You are not necessarily responsible for the debts of your spouse.
Your spouse died.
You have become the executor of his or her estate.
Your spouse had unpaid debts.
Are you responsible for settling them?
According to a recent nj.com article titled “My husband died. Must I pay his loan?” the answer depends on a few factors.
What qualifies under this category?
This would include things like medical expenses.
What if it was a debt for an RV purchased in your spouse’s name alone?
This will depend on the contract created by your spouse with the lender.
Typically, the estate may need to such liquidate assets and pay back debts to creditors.
There is often an order to the payment of debts.
For example, as noted in the article, New Jersey law provides a "batting order" for paying creditor whereby the estate first pays the funeral home, then expenses for administering the estate, then the office of public guardians for adults, any taxes, and medical expenses, any judgments, and any other claims.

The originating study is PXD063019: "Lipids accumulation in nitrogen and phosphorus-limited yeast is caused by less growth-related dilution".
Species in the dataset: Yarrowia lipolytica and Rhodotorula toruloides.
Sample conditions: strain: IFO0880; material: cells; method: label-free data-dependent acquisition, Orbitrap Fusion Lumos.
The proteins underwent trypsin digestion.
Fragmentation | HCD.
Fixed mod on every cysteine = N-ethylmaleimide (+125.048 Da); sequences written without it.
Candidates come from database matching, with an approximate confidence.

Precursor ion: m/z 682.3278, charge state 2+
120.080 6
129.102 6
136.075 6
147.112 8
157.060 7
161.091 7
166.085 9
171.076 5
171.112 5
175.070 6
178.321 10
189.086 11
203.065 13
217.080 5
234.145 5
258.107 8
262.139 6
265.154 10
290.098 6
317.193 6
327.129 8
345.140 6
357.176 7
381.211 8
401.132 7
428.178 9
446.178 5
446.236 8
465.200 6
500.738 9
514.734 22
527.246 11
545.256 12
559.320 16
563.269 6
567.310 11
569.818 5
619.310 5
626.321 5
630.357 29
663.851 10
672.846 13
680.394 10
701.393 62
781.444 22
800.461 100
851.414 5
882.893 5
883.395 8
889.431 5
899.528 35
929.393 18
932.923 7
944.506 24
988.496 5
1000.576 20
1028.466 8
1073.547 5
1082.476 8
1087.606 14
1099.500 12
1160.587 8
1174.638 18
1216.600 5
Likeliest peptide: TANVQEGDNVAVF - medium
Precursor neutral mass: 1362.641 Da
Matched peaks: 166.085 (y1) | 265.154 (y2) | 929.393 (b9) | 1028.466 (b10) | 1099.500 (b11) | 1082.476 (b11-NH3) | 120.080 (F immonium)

Both Kansas and Missouri have a similar approach.
If you were to inherit a life insurance policy or retirement account through a direct beneficiary designation, there is no claim on these funds against the debts of the decedent.
There is an exception.
What is it?
If you are required to pay a debt by law because you were the spouse or if you were a co-signer on a loan.
What if the estate runs out of funds?
Any claims in the same tier must be paid pro rata.
This is a lot of information, I know.
Working with an experienced estate planning attorney can help you navigate the specifics of your situation.
Reference: nj.com (August 20, 2018) “My husband died. Must I pay his loan?”